Death of a Salesman at Brecksville Features a Tour-de-force Performance That Rewards the Audience

Community Theatre

Review By: Kevin Kelly

The Brecksville Theater is among a group of theaters looking to enhance and expand their engagement with their local communities. As a result, their current season incorporates diverse choices to help target a younger demographic, appeal to classic American theater fans, and push the envelope to encourage a broader community participation. At the helm that change for the 2017 – 2018 season is Artistic Director Bruce Orndof and his board.

The current offering is the American classic Arthur Miller's Death of a Salesman, a 1949 play won the Pulitzer Prize for drama and the Tony Award for Best Play. Directed by Frank J Lucas, this is a searing tale of one man's attempt to hold on to success, handle the slide to professional failure, deal with family dynamics and secrets, and eventually devastation. The play addresses loss of identity and to accept change within himself and society. The last 24 hours of Willie's life is presented in a montage of memories, dreams, confrontations, and arguments.

Steve Brown and Priscilla Kaczuk
At first sight, the set is an impressive visual. Designed by Orendof and beautifully lit by Lighting Designer Tobias Peltier. It transports you to another place and demands attention, and all of this is enhanced with the classical music selections playing throughout the theater.

Steve Brown is a tour de force in the role of Willy Loman. I've been a fan of Brown's work for some time but seeing him interpret this role was incredible. His performance is spellbinding and anchors the play in exquisite reality. The role is incredibly difficult cultivating the emotional journey and infusing the character with a fractured soul. Brown wears this character as a second skin. Simply, as powerful as it should be.

Priscilla Kaczuk brings a beautiful construct to Linda, Willie's wife. Her character brings a humble version of a Barbara Stanwick realness. She crafts and navigates a supportive nature, protective nature, along with the moments where her strength emanates in devastating truth. Her active listening is perfection and plays an integral part in her scenes. Michael Knobloch is at best, delivering a strong performance, especially during the tense scenes. I don't think he is costumed the right way to accentuate the athletic nature of Biff, which is referenced quite a bit in the play, but he fights against that and develops a well-developed personification. The fireworks are impressive. If Joe Pesci was taller and a womanizer with no morals, i think he would look like Kyle Adam. Adam progressively grew in character as the play developed resulted in a polished presentation of a complex pleaser. Nick North presents a kind Charlie, who tries to help Willy. Touching moments. Wesley Ross does a nice job of developing and delivering Bernard, Charlie son. Uncle Ben is played to perfection by one of the classiest Cleveland actors, David Hundertmark. He exudes success as Uncle Ben, and delivers his scenes with polish. The rest of the cast is solid as well. Jennifer Mavrides causes inappropriate trouble as The Woman, and does a nice job of being dissed. Don Lloyd is appropriately unfeeling and corporate as Howard, Willie's boss. Lucas Hamlescher does not waster stage time as the waiter Stanley, and I would not be surprised to see him as Biff one day. The following ladies had a blast playing femme fatales. Mikhayla Wilkins as Miss Forsythe, and Lexi Avary, Miss Forsythe's tag team accomplice, Letta. Kathy Pekarcik, as Charlie's secretary, didn't waste a moment on stage.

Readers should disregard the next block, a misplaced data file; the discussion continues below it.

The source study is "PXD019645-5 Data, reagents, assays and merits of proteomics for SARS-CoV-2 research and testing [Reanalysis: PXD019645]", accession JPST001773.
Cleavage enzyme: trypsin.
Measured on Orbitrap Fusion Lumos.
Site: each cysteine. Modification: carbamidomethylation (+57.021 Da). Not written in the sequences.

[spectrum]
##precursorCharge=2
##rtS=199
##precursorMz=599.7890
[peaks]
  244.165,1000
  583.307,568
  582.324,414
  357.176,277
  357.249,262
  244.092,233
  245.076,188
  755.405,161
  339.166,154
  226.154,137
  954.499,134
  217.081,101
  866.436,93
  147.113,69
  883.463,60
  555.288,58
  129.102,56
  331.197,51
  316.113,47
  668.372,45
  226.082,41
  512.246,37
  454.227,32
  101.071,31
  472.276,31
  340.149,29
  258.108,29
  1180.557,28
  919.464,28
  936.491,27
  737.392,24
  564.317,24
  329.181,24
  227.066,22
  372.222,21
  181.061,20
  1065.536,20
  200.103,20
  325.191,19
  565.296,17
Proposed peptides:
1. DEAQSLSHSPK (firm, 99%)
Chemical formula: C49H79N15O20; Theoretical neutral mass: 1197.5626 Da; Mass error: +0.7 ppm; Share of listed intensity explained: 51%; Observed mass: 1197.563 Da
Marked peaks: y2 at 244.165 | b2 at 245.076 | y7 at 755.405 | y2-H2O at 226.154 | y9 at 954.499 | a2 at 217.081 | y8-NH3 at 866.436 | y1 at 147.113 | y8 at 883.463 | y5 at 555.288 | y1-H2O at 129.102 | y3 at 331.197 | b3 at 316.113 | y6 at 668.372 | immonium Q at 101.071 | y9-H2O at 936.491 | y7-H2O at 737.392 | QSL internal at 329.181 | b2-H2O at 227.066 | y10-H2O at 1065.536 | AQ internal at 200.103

The Cast of Death of a Salesman

Director Lucas has done a great job with this classic. The pacing was on point, as well as a strong sense of space using the multiple locations on a small stage. He certainly orchestrated the conflict seems extremely well. The stage is on fire during those confrontations. Costume Designer Maggie Brown did a good job. Sound designer Hazen Tobar was on point. No distractions. Stage manager Mandalyn Stevens called a great show.

My biggest complaint about the experience on opening night was that someone was taking pictures of the show during Act II. Three things happened. One, the camera constantly beeped, especially during the dramatic moments of silence. Two, you could hear the shutter each picture taken. And finally, and most unbelievable, at least three times I saw a flash. I am sure that the shutterbug meant no harm, however, there it is.

Bravo to The Brecksville Theater. Keep expanding the boundaries of artistic offerings for your community. Art is education. Art enables us to understand what we are not familiar with. Art makes us better human beings.

If you're reading this, catch the performances on stage. Especially if you're a fan of Steve Brown, and the other wonderful performers on stage.

Cleveland Stage Alliance
Ticket Information
and Promotional Materials

Thru March 18


7:30pm Thursdays
7:30pm Fridays
7:30pm Saturdays
2pm Sundays

$15 General Admission

(440) 526-6436

The Brecksville Theatre
49 Public Square